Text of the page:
Ministers took one to the chin this month when Gallup released a poll placing them in the middle of the pack of professions trusted by the public.
The polling organization asked Americans who they consider to be the most honest and ethical. Nurses and other medical professionals led the pack. Telemarketers, car salespeople and members of Congress scraped the bottom of the barrel.
And right there, just above the half-way point, were clergy –a tad behind funeral directors and a smidgen ahead of journalists.
Gallup said it has measured Americans’ views of clergy honesty and ethics 34 times since 1977, and this year’s 37 percent “very high/high rating is the lowest to date.” The historical high of 67 percent occurred in 1985.
None of the ministers who spoke to Baptist News Global were shocked by the rankings, though they may have been a little bummed.
“Unfortunately, I’m not surprised,” said Alan Rudnick, a Baptist minister, author and speaker who serves as executive minister at DeWitt Community Church in Syracuse, New York.
The years-long, general decline in interest and trust in religious institutions is part of the reason clergy get so few likes, Rudnick said.
“So, when you’re a leader of a religious institution, you get lumped in with that.”
High-profile sex scandals, beginning with those that ravaged the Catholic Church in the early 2000s, have placed ministers under suspicion, regardless of denomination or actual involvement in abusive behaviors.
“For clergy, we’ve never earned the trust back,” said Rudnick.
The intertwining of faith and politics between the White House and conservative Christians doesn’t help either. Ditto for images of super-wealthy, megachurch pastors driving luxury automobiles and flying in personal jets.
“It only confirms people’s mistrust of clergy.”
Plus, Rudnick said, the Gallup findings make sense from a cultural point of view: Americans, and especially Baby Boomers, need to trust health care professionals as their health-care needs rise.
“But people don’t need to trust religious leaders as much because our culture is not framed around religious or theological questions,” he said.
One of ‘those’ Baptists
That reality is illuminated by ways clergy roles have diminished in society, said Merianna Neely, an ordained Baptist minister and pastor of Garden of Grace United Church of Christ in Columbia, South Carolina.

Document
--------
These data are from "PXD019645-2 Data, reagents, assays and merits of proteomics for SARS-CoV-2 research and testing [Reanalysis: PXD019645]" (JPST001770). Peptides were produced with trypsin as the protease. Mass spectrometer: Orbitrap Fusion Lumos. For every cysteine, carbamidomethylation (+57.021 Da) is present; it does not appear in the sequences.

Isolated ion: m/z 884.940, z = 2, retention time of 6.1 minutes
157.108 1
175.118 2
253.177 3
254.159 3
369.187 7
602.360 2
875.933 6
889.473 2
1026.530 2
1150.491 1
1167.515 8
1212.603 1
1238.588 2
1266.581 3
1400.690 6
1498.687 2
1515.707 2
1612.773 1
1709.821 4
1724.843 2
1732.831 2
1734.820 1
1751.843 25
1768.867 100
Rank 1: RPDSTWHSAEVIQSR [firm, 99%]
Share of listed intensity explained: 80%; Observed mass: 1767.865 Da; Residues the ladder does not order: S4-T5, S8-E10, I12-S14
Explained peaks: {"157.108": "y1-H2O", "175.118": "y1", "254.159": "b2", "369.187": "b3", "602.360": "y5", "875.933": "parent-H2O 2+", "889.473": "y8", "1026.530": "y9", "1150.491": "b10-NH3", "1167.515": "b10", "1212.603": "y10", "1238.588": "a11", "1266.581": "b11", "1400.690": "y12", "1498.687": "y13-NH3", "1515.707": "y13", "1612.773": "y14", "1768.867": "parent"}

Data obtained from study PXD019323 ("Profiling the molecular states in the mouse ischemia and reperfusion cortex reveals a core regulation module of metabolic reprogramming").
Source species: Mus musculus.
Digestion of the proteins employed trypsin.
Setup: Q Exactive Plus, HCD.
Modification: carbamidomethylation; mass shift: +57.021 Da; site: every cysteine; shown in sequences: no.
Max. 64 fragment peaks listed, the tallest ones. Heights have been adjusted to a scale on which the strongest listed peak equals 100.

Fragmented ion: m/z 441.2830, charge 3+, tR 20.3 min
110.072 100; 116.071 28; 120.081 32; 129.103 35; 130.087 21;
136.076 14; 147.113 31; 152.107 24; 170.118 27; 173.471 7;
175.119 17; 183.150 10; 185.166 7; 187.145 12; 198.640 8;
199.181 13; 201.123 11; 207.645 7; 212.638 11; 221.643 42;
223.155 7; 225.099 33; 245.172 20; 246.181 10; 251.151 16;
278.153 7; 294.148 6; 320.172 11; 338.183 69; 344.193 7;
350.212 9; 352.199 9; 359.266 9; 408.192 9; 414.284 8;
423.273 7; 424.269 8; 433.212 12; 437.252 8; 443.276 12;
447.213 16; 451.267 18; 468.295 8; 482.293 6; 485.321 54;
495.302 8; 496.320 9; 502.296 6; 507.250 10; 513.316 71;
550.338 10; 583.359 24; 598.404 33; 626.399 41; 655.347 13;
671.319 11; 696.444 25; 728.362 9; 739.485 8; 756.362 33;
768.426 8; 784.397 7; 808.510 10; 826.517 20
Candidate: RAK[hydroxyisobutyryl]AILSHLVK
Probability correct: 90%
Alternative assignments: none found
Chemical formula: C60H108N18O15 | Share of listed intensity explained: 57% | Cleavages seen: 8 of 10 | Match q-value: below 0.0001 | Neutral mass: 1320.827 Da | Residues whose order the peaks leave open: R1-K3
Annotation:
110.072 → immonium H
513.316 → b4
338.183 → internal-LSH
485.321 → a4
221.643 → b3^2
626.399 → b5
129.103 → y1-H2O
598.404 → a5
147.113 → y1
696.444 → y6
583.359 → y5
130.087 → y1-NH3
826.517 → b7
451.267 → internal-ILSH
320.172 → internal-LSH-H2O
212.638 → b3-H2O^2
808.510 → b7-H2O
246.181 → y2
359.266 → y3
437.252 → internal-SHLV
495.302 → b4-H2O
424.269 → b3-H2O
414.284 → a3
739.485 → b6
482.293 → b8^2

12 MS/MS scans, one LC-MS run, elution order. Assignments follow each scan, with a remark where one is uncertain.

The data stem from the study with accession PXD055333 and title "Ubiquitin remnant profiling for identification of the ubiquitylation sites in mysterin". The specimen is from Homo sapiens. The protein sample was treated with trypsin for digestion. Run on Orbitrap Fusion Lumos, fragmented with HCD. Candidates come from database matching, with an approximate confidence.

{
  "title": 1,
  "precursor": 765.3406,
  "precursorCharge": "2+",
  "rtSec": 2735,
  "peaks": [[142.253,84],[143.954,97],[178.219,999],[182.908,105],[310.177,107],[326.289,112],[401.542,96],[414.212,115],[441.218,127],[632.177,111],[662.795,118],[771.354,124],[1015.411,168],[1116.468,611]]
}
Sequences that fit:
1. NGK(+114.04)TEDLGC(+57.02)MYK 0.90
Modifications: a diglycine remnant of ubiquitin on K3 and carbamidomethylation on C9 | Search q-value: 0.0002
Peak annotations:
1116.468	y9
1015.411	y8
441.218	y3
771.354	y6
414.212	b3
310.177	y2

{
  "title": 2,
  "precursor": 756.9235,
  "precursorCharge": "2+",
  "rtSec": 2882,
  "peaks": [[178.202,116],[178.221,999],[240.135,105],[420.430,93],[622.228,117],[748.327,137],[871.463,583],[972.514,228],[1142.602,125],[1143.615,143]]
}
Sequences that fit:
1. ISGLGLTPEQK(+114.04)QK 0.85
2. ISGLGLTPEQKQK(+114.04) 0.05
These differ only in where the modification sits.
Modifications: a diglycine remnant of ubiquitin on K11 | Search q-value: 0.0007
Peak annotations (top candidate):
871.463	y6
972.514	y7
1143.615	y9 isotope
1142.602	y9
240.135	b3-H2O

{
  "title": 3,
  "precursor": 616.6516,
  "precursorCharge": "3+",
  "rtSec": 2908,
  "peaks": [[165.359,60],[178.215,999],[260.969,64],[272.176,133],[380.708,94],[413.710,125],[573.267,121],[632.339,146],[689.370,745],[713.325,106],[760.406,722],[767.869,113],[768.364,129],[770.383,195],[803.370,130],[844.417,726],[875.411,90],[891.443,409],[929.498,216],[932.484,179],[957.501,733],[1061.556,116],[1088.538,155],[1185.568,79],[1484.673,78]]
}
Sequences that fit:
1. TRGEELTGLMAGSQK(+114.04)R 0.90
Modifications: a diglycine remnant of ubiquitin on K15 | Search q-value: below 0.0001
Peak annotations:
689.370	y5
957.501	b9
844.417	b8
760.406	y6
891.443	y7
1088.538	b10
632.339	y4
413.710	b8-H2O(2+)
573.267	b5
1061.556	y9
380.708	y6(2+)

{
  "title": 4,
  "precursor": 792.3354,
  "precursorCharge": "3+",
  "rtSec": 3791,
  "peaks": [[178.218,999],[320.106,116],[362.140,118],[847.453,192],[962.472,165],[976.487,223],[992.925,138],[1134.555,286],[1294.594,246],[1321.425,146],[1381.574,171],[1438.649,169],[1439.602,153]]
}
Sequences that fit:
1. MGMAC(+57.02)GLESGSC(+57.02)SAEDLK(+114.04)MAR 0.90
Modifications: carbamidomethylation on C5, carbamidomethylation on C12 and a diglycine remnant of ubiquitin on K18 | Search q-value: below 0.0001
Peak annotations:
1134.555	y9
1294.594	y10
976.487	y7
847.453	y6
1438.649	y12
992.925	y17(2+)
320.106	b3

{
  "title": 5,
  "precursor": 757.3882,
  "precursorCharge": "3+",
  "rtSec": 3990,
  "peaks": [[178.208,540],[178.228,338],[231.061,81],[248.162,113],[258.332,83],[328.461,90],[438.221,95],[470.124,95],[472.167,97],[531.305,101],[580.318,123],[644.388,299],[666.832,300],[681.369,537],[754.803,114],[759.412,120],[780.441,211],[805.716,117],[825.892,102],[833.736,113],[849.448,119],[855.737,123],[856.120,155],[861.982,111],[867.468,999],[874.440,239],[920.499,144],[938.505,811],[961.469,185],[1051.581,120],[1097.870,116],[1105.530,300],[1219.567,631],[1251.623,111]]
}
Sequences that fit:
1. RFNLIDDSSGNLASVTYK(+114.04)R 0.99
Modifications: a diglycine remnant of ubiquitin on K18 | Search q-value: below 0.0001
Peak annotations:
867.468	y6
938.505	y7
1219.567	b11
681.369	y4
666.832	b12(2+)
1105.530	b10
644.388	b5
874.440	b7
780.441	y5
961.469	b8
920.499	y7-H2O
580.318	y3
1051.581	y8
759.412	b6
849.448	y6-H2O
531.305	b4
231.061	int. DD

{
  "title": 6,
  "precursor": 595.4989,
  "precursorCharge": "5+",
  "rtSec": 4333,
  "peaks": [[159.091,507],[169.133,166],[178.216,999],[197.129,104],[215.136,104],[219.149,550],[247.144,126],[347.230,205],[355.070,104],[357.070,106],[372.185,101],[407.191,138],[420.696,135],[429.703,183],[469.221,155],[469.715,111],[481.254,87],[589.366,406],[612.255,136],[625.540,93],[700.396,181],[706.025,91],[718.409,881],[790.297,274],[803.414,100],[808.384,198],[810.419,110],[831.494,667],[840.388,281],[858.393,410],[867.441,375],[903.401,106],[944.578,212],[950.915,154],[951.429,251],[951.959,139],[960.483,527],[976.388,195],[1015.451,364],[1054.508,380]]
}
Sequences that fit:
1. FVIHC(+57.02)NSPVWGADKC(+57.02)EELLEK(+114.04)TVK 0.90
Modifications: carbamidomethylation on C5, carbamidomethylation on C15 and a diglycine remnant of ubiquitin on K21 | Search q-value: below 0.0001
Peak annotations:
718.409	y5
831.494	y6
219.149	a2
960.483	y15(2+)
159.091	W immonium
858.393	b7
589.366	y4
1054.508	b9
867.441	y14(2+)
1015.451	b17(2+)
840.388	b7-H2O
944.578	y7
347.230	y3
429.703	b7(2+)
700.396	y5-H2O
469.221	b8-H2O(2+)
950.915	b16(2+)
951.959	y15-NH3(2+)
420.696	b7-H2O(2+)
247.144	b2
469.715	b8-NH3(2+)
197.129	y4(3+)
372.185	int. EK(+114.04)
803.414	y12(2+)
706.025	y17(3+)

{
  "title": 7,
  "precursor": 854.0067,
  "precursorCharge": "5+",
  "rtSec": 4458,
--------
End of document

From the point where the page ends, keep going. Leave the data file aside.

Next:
In comments e-mailed to BNG, Neely noted that “many of the duties that clergy historically have performed have been outsourced. You don’t need an ordained clergy to get married. You can have a friend licensed on the internet or go to the courthouse.”
Hospice and health-care chaplains in many cases have taken the lead in end-of-life situations for many families, and non-profit organizations are meeting the social needs once addressed primarily by churches and pastors, she noted.
“These are not good or bad changes, but they are changes and these changes impact how people view the role of the clergy. Many people are asking themselves the question, ‘why do we need clergy? Why do we need churches?’”
For some Baptists, there is an additional hurdle created by the politicization of the Southern Baptist Convention, she added. “When I identified as a Baptist, I had to clarify that I wasn’t one of ‘those Baptists’” known to be “very vocal about their view of women and their view of homosexuality.”
“Because their rhetoric is so dogmatic, individuals don’t feel safe to be themselves, to ask questions, or to seek sanctuary from clergy in that tradition. For me, it was always an uphill battle to fight against the stereotypes that all ministers or all Baptists stand on a certain side of an issue.”
Reversing these views of clergy is possible, but not easy.
“The only way this perception can change is by walking with individuals and being open to their stories, their experiences, and their struggles,” Neely said.
‘A liberating force’
The situation for clergy is by no means hopeless.
“There is higher respect than ever for ministers who earn people’s respect, and there is a greater consequence for ministers who don’t,” said George Mason, senior pastor at Wilshire Baptist Church in Dallas, Texas.
But there is a lot of work to do.
“Ministers who are trustworthy and who are reliable and who people can trust for their spiritual journeys are seen as all the more remarkable now because there is more of a suspicion of the profession generally,” Mason said. “So, it’s an opportunity in some ways even as it’s a frustrating cultural development.”
The frustrating part is that so many nowadays judge faith as a hindrance to freedom and community, instead of viewing it as the source of spiritual and personal freedom they actually crave.
Politics and materialism have supplanted religion as the source of values and belief, which are no longer tied to religious communities, Mason said.
“What they are really saying is that the particular religious tradition or congregations they grew up in are no longer trustworthy to them, and they are trying to organize their lives on some different basis.”
At the same time, Mason emphasized, it’s an opportunity for clergy to regain relevance and trust by demonstrating a fulfilling model of faith.
“We need to show them that true religion is a liberating force for people to build community, to draw people together, and that it liberates them from hate, it liberates them from oppression, it liberates them from the things that would erode their soul.”